🔼The name Erastus in the Bible
There appear to be two different men named Erastus in the Bible:
- An assistant of Paul, whom he sent to Macedonia together with Timothy (Acts 19:22). In his second letter to Timothy he informs the latter that Erastus remained in Corinth (2 Timothy 4:20).
- The city treasurer in Corinth, who appears to be friends with Paul while he was there (Romans 16:23).
Over the centuries several fierce debates have tried to establish whether these two Erastuses could be the same one. If so, Erastus who was once with Timothy would have to have swerved from his calling and taken a money-related job in Corinth, and that's considered by some to be quite heinous. And to add insult to injury, in 1929 a first century inscription was found in Corinth that mentions an Erastus, who boastfully paid for something. Could this be the same Erastus as the second one, or even the first?
The trouble is that Paul identifies his acquaintance with one difficult Greek word (treasurer or chamberlain) while the inscription uses another difficult Greek word. Some scholars insists that never the twain shall meet, but others see no problem in one Erastus who first interns for a spell with Paul, then becomes Timothy's travelling companion, then takes on a job that in Greek is described by one difficult word and rises to the rank of the other difficult word. Here at Abarim Publications we feel that scholars need to remember that there is nothing wrong with working for money, not even in Paul's optic (Acts 18:3).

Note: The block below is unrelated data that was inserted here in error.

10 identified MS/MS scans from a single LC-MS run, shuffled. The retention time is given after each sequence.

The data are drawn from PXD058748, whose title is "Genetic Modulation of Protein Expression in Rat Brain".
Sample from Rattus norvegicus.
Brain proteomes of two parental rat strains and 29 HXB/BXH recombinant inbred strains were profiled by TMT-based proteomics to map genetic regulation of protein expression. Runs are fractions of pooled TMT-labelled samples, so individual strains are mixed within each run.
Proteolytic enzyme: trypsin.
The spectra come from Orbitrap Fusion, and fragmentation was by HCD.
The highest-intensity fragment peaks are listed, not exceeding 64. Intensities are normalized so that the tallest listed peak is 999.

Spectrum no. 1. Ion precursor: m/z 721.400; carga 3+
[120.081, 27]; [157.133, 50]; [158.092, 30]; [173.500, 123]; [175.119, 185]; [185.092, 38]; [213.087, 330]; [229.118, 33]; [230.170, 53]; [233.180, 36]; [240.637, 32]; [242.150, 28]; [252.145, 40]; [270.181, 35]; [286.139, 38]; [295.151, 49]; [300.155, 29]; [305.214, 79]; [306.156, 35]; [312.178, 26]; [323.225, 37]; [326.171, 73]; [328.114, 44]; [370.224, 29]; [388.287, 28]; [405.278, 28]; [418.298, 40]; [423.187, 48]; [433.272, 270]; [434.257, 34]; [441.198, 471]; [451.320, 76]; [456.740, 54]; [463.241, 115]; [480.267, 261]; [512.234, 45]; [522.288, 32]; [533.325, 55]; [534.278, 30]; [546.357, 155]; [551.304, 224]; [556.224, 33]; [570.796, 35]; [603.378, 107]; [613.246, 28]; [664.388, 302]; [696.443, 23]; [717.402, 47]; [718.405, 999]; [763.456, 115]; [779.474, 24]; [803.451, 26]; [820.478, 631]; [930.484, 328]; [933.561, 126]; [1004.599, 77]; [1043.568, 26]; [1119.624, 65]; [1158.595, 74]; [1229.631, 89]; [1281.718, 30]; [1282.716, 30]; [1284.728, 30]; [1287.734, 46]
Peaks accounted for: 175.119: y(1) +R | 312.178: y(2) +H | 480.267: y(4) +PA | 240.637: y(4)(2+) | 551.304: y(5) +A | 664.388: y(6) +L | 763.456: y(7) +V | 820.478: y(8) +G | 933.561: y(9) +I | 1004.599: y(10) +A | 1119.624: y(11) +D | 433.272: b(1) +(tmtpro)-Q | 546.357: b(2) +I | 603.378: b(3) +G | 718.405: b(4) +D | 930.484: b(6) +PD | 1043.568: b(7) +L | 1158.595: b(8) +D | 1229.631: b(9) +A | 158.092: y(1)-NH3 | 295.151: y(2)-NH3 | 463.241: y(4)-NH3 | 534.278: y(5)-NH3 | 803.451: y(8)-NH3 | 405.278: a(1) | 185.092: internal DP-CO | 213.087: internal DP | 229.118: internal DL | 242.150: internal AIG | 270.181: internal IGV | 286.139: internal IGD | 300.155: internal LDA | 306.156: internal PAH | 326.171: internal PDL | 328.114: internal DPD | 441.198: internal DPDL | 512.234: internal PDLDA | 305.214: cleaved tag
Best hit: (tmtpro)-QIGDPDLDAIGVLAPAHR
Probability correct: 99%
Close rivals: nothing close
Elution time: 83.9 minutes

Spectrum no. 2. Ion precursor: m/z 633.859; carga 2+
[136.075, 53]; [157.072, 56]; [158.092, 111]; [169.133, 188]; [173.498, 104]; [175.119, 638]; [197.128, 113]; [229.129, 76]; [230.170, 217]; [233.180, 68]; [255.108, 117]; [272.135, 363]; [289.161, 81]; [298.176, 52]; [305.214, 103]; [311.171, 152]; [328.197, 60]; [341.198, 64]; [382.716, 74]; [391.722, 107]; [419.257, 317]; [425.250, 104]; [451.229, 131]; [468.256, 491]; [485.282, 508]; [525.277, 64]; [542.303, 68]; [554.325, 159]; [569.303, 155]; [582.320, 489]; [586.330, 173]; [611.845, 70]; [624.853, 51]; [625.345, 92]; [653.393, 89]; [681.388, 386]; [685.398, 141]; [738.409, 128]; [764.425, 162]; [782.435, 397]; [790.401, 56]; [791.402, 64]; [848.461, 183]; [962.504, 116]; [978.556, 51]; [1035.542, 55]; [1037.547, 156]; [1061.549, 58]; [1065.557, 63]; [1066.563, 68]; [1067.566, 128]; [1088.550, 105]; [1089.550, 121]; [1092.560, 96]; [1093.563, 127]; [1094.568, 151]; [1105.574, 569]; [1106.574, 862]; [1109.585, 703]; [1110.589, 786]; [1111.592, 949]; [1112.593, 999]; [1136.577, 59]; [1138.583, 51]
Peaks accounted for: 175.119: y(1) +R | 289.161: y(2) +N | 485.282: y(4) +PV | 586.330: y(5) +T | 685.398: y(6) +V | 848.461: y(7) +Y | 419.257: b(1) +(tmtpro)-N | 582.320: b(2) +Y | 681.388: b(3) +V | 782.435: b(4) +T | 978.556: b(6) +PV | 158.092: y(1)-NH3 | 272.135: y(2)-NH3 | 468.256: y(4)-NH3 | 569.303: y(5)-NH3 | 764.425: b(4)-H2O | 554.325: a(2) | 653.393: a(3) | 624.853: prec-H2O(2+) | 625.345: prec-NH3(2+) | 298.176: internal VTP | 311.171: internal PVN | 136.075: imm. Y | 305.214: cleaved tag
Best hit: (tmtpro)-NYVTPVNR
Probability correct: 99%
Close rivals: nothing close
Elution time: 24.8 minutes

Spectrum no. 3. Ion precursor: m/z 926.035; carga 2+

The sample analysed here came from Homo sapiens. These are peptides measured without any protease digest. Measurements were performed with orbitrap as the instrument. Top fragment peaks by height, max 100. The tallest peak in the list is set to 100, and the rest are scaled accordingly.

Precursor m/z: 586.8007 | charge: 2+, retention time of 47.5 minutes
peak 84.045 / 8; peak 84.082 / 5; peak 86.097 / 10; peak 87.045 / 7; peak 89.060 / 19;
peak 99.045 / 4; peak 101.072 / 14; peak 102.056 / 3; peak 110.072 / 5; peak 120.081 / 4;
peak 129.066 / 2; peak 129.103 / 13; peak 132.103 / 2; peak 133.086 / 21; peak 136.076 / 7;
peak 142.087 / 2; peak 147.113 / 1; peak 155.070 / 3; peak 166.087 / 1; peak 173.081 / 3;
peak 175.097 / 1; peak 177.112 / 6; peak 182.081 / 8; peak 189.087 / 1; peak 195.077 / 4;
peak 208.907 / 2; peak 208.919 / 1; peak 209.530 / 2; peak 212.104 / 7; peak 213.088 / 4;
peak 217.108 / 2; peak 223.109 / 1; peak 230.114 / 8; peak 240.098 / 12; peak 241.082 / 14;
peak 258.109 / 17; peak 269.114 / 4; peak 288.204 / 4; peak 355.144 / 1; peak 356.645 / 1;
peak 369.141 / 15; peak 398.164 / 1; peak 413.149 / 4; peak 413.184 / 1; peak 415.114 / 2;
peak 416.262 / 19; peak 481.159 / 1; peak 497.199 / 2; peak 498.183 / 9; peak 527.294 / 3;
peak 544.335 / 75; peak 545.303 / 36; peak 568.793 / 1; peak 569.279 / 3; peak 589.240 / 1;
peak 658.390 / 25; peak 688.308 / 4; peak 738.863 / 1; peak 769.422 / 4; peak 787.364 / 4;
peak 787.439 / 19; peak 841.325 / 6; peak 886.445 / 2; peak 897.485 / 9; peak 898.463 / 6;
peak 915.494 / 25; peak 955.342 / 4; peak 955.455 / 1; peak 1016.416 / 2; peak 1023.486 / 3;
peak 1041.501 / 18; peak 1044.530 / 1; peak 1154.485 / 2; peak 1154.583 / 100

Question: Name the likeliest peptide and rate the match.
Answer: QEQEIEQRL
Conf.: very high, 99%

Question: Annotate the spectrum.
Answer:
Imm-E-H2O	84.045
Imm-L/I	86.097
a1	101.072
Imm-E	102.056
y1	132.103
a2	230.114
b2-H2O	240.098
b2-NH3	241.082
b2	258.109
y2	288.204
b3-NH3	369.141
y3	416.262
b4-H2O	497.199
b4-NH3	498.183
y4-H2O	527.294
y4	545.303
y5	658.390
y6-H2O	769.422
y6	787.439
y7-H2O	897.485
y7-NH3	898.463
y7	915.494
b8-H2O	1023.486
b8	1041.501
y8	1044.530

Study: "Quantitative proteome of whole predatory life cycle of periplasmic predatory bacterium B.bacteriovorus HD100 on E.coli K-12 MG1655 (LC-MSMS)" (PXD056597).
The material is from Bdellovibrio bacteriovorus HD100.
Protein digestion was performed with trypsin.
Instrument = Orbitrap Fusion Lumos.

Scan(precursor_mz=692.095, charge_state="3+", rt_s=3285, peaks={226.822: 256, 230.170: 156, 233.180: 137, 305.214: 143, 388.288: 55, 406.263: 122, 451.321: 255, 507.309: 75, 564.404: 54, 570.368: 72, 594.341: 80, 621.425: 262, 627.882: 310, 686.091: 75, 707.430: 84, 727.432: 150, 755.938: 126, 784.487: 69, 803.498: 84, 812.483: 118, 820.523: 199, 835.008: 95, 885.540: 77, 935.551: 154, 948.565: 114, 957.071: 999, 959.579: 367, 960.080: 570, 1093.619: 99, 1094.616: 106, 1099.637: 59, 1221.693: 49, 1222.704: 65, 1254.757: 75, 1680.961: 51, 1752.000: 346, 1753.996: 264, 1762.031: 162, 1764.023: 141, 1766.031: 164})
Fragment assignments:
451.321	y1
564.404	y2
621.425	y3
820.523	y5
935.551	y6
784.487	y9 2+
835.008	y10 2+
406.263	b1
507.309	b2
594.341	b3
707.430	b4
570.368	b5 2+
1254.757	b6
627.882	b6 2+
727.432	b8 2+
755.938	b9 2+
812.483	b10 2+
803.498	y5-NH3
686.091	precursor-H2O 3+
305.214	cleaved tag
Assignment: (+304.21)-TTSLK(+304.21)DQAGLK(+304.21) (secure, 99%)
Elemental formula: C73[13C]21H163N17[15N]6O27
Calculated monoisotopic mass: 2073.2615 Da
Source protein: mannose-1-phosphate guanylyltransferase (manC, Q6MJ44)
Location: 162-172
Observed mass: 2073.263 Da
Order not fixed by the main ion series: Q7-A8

🔼Etymology of the name Erastus
The name Erastus is a fairly common noun meaning beloved or adjective meaning lovely. It's an unusual form because the alternative ερατος (eratos) is much more common. Both have to do with the noun ερασις (erasis), meaning love. Which nuance of love these words cover is difficult to establish, but this entire word cluster is omitted in the Bible. The verb these words are associated with is εραω (erao), meaning to love, which appears to have most to do with sexual passion: to desire passionately, to lust after. Another verb of the same form εραω (erao) means to pour forth or vomit.
The name Erastus could be translated with Beloved but probably more accurate is Desired or, slightly more down to earth: Randy. Note that in the classical world, certain bodily and psychological functions were not classified with the same vehemence as they are today (whether negative or positive).